Whenever you use stored procedures there is a risk that a developer could create a dynamic query inside of a stored procedure. It is rare that it would happen but none the less, if it were to happen it would be susceptible to SQL Injection. However, if you can't avoid using dynamic queries in your stored procedures it is best to validate or us a proper escape. (1)

The third primary technique is called Escaping all User supplied Input. "This is for people who think that the other 2 techniques would break their applications." (1) This type is mainly used to modify legacy code. "Every Database Management System supports at least one type of character escaping scheme." (1) This escapes all special characters; this indicates that the characters being inputted into the fields are meant to be data, and not malicious code.

There is one other method that is kind of controversial they call it magic quotes. This is exclusive to the PHP language. This is more to help beginners strengthen their code. Magic quotes when it is on all the single quotes, double quotes, backslashes or null characters will be escapes automatically with a backslash. Magic quotes are not very good portability wise, it also has huge performance issues and it messes with data that doesn't need to be escaped. That is why it is controversial.

There are three reasons that magic quotes aren't good to use. The first and probably most obvious is the "scripts made with magic quotes don't work if the server doesn't have the feature enabled." (2) Magic Quotes has huge performance issues because it wastes a lot of processing power since not all the data gets entered into the database. The last reason magic quotes aren't good to use, because it is really inconvenient there are so many extra slashes that is added when submitting a form for example. Knowing all this it doesn't really matter anymore since PHP in version 6 is getting rid of magic quotes. (3)

Now we get into some additional defenses. The first one is Least Privileges. This may be the most obvious defense, this means a user should only be able to access the information that they need to do their job. "One thing you should not do is assign the DBA or the administrator rights to your applications." (1) When setting up rights to the database it is best to strip all rights from the account and add rights as you go. This could save time since you won't have to look through all the rights and decide which ones you would have to take away.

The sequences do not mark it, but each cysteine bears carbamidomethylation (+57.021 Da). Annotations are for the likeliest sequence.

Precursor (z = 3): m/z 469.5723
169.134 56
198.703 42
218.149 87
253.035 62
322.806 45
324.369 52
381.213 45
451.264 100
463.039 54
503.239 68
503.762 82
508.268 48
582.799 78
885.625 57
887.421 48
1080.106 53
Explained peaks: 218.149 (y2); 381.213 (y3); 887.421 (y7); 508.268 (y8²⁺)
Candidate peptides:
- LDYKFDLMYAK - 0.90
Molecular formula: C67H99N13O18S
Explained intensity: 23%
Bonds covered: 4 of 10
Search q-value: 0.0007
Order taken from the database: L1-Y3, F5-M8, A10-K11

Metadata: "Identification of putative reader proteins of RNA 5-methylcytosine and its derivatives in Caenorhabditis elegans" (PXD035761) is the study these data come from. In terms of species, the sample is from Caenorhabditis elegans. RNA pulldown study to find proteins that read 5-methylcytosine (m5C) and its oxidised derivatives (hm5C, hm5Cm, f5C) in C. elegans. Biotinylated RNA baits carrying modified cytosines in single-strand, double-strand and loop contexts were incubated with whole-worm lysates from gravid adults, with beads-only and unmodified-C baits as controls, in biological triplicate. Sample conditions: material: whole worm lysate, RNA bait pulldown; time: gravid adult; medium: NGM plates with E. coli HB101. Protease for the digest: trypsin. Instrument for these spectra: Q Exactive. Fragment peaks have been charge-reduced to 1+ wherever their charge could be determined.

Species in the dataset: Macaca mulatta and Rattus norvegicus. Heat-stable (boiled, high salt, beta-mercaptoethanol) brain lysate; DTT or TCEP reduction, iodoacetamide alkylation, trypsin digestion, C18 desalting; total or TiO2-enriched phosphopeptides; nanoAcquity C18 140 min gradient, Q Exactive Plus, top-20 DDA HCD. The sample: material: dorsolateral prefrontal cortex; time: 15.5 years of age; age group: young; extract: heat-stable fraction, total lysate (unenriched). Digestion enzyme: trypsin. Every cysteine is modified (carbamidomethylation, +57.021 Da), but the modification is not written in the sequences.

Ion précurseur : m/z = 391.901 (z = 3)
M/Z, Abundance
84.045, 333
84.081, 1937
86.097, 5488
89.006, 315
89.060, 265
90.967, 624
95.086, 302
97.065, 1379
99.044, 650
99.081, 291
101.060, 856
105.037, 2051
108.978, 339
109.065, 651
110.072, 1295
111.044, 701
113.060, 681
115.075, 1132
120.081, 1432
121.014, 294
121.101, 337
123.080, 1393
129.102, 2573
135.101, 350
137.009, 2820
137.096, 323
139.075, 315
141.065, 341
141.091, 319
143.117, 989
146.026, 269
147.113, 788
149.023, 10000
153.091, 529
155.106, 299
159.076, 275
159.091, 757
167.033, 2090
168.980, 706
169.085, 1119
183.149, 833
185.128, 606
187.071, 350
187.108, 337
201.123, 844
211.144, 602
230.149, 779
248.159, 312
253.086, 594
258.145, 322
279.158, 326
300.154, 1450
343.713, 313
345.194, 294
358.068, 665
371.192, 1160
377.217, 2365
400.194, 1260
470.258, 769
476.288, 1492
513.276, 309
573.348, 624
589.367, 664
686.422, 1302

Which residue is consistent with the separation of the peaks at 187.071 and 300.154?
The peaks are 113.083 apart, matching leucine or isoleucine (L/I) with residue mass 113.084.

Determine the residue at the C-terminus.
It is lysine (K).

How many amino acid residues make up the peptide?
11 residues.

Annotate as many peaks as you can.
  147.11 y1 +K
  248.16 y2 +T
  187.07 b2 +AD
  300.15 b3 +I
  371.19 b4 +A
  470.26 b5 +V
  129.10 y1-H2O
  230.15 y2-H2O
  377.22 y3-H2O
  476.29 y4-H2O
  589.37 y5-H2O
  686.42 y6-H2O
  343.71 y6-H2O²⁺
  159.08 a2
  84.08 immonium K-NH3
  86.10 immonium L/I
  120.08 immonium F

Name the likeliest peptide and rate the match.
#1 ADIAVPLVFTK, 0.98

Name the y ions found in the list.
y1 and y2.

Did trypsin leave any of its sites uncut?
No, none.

The second additional defense is the white list Input Validation. It is always a good idea to use White List validation on any field that requires user input. White List Validation defines what is authorized to be put into the input fields, and everything that is not on the list isn't authorized into the fields. (1) If you have data that has a distinct structure such as dates, zip codes, email, and social security numbers the developer should have no problem defining a strong validation pattern using regular expressions. (1) It isn't always easy to use white list validation on user input fields like text areas for things like blogs. "These can be validated to a degree by excluding all non-printable characters and define a number of maximum characters the text area can hold." (1)

The Final prevention technique is editing the form components. This will restrict the amount of characters that you can input into a field. For example, using a login name field you could limit the number of characters in the field to 7 - 12 characters. Doing this would limit what an attacker can do. It will not prevent an attack but it will make it will make it harder for the attacker to significantly damage your database. (2)

In conclusion there are many ways to protect your database from SQL injection. Now a day's most developers when starting new project go with prepared statements to protect themselves from attack. However, if you are looking to update legacy code you would want to Escape all user supplied input. Also in addition to the primary defenses against SQL injection it is recommended that you use White list Validation which is Regular expressions and/or utilize in your database the least privilege rule.